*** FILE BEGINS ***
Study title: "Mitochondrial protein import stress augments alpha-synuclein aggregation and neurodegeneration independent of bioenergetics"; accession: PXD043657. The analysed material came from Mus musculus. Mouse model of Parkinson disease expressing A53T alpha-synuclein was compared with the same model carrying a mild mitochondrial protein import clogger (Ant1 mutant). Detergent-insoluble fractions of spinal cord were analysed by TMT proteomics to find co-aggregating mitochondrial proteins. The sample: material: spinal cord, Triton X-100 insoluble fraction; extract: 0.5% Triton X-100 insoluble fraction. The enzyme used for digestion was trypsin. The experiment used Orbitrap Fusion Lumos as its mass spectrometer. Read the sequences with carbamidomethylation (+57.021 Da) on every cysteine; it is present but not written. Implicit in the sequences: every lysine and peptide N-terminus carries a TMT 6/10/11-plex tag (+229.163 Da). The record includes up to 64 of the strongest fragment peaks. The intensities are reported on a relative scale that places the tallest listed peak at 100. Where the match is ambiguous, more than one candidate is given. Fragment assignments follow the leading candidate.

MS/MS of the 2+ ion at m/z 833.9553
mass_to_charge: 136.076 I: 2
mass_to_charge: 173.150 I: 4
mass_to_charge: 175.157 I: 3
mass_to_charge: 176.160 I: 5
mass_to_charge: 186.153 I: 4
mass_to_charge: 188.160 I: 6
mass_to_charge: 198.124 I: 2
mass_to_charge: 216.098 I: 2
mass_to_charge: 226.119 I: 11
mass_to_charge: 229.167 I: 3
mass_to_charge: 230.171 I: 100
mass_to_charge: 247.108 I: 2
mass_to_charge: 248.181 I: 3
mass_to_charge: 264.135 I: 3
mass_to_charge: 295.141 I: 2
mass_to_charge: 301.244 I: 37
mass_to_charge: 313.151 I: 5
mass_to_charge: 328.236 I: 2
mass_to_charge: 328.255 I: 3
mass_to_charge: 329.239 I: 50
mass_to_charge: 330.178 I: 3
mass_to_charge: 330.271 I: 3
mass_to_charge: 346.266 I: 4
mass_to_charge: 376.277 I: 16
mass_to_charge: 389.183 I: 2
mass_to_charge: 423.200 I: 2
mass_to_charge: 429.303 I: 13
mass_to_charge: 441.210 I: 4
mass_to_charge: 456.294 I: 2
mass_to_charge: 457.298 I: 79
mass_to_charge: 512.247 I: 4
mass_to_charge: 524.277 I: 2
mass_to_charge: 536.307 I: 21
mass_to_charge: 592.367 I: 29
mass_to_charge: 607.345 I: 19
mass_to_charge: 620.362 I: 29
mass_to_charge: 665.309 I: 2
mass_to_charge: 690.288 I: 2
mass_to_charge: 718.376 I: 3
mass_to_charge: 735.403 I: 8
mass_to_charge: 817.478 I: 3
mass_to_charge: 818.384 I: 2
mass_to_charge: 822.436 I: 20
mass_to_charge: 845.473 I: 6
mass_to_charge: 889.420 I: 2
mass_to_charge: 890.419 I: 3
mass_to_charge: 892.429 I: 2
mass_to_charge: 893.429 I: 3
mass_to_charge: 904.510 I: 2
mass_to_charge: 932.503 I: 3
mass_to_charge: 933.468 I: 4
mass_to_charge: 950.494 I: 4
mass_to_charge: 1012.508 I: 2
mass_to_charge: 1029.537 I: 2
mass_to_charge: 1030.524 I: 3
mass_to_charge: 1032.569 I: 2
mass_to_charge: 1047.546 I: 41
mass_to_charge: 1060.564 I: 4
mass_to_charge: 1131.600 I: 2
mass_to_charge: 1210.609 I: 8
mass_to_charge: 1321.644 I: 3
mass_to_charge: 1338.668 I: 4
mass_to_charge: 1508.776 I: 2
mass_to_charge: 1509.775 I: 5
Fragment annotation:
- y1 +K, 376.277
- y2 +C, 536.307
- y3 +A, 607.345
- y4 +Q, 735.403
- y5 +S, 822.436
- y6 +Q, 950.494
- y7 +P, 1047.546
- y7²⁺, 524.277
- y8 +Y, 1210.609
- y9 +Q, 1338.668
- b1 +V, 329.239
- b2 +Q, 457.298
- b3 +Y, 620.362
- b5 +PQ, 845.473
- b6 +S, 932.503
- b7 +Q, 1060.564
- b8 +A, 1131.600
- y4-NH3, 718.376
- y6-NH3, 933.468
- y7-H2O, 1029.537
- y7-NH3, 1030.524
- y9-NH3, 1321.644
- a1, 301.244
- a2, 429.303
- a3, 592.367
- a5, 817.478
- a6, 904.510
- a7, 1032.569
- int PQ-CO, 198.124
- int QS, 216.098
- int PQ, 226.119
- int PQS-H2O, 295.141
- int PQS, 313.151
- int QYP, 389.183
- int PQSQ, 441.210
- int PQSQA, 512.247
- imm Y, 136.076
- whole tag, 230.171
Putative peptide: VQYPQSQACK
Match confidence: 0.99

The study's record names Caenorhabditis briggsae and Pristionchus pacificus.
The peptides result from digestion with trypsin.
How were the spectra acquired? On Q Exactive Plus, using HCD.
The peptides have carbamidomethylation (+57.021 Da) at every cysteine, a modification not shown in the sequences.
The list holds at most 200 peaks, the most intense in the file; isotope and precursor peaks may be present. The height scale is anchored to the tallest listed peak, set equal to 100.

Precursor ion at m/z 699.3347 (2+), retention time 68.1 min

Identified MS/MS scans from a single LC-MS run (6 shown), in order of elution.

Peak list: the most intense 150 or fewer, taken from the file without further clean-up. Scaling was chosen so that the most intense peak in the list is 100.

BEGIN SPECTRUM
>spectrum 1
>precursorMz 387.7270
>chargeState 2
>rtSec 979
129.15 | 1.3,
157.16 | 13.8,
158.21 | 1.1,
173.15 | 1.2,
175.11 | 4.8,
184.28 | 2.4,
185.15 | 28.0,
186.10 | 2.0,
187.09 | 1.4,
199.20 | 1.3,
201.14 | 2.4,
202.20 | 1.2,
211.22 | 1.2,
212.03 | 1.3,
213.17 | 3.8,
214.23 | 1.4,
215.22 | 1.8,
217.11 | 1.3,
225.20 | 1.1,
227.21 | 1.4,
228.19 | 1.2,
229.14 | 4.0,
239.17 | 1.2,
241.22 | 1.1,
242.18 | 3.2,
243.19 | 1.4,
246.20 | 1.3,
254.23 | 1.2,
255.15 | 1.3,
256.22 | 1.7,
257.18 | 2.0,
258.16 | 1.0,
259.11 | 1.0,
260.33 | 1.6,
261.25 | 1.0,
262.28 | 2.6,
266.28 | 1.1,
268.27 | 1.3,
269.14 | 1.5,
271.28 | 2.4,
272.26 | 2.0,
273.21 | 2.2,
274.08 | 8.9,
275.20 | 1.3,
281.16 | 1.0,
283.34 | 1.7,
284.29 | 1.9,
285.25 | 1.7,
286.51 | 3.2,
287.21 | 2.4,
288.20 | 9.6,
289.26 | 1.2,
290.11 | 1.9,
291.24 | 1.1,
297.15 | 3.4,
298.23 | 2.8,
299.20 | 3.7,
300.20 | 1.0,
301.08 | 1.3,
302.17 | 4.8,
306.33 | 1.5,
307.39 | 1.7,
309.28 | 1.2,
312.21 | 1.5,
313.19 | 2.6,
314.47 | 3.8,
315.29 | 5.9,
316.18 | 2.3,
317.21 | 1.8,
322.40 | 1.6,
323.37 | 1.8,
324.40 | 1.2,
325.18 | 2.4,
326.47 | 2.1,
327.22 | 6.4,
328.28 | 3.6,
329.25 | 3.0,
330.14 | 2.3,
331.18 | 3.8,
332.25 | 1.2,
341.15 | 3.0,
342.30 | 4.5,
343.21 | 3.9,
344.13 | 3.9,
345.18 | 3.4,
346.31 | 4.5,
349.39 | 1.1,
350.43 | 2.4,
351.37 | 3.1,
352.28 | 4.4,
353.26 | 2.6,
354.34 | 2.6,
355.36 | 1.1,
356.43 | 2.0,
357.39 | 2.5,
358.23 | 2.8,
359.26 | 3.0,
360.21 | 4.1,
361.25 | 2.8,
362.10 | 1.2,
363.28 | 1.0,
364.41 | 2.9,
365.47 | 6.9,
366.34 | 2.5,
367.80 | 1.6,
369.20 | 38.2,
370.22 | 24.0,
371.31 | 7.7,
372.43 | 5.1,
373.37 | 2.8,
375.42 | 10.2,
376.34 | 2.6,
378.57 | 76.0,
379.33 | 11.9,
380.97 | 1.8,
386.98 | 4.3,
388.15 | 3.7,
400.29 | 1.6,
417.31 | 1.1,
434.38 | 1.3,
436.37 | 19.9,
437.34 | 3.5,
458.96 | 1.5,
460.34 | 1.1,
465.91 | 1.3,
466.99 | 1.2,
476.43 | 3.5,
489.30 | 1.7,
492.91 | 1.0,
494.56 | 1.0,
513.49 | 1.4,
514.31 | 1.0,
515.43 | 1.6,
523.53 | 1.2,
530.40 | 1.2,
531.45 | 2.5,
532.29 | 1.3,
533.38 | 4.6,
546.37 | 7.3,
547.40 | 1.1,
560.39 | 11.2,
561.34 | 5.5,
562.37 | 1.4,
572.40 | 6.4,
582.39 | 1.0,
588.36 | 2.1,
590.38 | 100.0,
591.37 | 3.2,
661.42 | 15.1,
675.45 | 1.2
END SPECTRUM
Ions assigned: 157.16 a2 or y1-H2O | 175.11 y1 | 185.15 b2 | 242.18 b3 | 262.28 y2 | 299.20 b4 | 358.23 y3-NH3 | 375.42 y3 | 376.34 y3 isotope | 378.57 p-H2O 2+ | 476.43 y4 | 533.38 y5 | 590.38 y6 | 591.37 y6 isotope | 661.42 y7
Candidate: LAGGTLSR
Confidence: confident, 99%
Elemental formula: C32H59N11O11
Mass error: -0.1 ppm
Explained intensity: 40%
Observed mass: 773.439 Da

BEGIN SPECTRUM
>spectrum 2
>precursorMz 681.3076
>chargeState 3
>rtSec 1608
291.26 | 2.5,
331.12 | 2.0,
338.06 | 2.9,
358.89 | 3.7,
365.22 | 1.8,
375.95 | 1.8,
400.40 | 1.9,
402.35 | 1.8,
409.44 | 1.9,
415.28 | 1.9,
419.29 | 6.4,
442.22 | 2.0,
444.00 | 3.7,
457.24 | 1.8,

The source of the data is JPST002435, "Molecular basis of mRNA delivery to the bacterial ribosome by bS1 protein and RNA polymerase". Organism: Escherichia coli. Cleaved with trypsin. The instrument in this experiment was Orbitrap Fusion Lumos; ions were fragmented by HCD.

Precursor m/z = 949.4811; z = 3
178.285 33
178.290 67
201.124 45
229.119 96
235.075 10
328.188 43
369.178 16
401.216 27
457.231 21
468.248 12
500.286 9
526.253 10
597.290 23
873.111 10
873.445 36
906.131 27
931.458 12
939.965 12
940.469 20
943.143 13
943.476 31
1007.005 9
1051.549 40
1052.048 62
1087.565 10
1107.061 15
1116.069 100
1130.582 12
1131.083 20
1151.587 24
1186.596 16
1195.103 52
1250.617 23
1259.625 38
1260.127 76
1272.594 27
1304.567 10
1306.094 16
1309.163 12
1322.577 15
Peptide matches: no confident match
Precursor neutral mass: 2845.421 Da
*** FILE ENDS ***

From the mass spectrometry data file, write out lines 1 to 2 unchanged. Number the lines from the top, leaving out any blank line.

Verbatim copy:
Study title: "Mitochondrial protein import stress augments alpha-synuclein aggregation and neurodegeneration independent of bioenergetics"; accession: PXD043657. The analysed material came from Mus musculus. Mouse model of Parkinson disease expressing A53T alpha-synuclein was compared with the same model carrying a mild mitochondrial protein import clogger (Ant1 mutant). Detergent-insoluble fractions of spinal cord were analysed by TMT proteomics to find co-aggregating mitochondrial proteins. The sample: material: spinal cord, Triton X-100 insoluble fraction; extract: 0.5% Triton X-100 insoluble fraction. The enzyme used for digestion was trypsin. The experiment used Orbitrap Fusion Lumos as its mass spectrometer. Read the sequences with carbamidomethylation (+57.021 Da) on every cysteine; it is present but not written. Implicit in the sequences: every lysine and peptide N-terminus carries a TMT 6/10/11-plex tag (+229.163 Da). The record includes up to 64 of the strongest fragment peaks. The intensities are reported on a relative scale that places the tallest listed peak at 100. Where the match is ambiguous, more than one candidate is given. Fragment assignments follow the leading candidate.

MS/MS of the 2+ ion at m/z 833.9553